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LAST MODIFIED ON: 13/08/2020 - 13:54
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In 2013, the Northern Ireland Executive published Together: Building a United Community Strategy, which reflects its commitment to improving community relations and building a shared and united society. The first priority outlined in the strategy aims ‘to continue to improve attitudes amongst our young people and to build a community where they can play a full and active role in building good relations’. The strategy goes on to outline a number of intercultural awareness programmes, including the United Youth Programme, which is designed to give young people aged 16-24 who are not in education, employment or training flexible, high quality, young-person-centred opportunities, such as work experience and volunteering and leisure opportunities, whilst focusing on good relations and building relationships between divided communities. At the end of April 2019, over 2,700 young people had participated on the programme. An independent external evaluation of the pilot phase showed very positive results, as a total of 63% of completers proceeded to an employment or training destination, and almost 80% to to a positive destination overall (employment, further education or volunteering experience).
The Intercultural Education Service is a new regional service formed in April 2017 as a result of merging together the former Inclusion & Diversity Service and the Traveller Education Support Service. It is part of the Children & Young People’s Services directorate and works closely with the Education Directorate, Health Services, Youth Services and District Councils. It provides advice, guidance and focused support to schools, families and other educational support services and helps schools to meet the additional educational needs of pupils from target communities (Traveller; Newcomer; Asylum-Seekers; Refugees and Roma).
As an intercultural support service there are several key objectives:
- To meet the learning needs of children and young people with additional needs
- To provide excellent educational support for schools and target communities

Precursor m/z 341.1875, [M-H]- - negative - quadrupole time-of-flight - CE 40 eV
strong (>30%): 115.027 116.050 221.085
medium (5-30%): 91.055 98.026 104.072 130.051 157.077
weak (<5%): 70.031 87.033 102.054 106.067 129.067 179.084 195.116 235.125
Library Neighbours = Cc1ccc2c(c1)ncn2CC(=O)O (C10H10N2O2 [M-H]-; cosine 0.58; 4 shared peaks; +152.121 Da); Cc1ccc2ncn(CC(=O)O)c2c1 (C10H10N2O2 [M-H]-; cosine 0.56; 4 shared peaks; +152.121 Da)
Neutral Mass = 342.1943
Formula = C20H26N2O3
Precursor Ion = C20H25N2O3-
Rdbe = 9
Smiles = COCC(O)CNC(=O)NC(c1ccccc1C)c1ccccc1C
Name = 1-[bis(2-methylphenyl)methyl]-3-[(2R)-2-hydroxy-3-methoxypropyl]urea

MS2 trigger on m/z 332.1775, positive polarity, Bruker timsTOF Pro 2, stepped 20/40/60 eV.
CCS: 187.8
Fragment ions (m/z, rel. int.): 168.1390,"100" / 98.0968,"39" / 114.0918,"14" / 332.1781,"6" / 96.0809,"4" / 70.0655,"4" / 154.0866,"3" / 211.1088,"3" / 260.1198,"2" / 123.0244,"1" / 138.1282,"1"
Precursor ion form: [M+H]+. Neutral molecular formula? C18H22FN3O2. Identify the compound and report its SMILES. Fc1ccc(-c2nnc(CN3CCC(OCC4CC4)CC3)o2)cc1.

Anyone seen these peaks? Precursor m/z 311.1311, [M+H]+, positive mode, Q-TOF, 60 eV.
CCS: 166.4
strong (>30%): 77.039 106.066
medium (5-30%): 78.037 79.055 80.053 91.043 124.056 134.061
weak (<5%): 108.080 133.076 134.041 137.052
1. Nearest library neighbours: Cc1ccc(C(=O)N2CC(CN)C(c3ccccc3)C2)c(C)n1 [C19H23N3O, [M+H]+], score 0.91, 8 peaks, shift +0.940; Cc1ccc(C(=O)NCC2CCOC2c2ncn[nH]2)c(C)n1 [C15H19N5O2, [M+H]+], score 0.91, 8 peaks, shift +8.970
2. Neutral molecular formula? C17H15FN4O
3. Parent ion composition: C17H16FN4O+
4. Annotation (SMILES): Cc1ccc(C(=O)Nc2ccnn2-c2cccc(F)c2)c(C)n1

- To provide a consistent service to schools and families in need of support across Northern Ireland
- To facilitate equality of access and equality from pre-school to post-primary education
- To build the capacity of schools to meet the intercultural development needs of children and young people
- To promote whole school approaches to service development
- To promote full inclusion and integration across all areas of education and youth services
- To support and encourage family learning, out of school hours learning and life-long learning.
Initiatives and resources include:
- Help-desk during the weekday for immediate answers to questions
- Emergency support for schools who are working with Newcomer pupils for the first time or who require immediate support due to an urgent issue
- On-going school based support for schools wishing to access more in-depth support and training for staff on intercultural awareness, assessment and planning and curriculum access
- Interpreting service to help teachers communicate with Newcomer families. See the link below
- On-line courses for teachers developed by IES to support teachers and other staff in mainstream classrooms
- Translated documents and other resources for schools to support intercultural awareness, welcome and communication with home, assessment and planning and curriculum access.
Shared Education means the organisation and delivery of education so that it:
- meets the needs of, and provides for the education together of learners from all Section 75 categories and socio-economic status
- involves schools and other education providers of differing ownership, sectoral identity and ethos, management type or governance arrangements
- delivers educational benefits to learners, promotes the efficient and effective use of resources, and promotes equality of opportunity, good relations, equality of identity, respect for diversity and community cohesion.
Further information is available from the Department of Education website.
In 2015, Sharing Works: a policy for shared education was published by the Department of Education. The strategy outlines the value of shared education and its core principles, as well as aims in four key areas related to shared education: facilitating it; funding it; putting structures in place to support it; and embedding it. Linked to this was the passing of the Shared Education (Northern Ireland) Act 2016, which placed a duty on the Department of Education and the Education Authority to encourage, promote and facilitate shared education.
Community relations, equality and diversity in education policy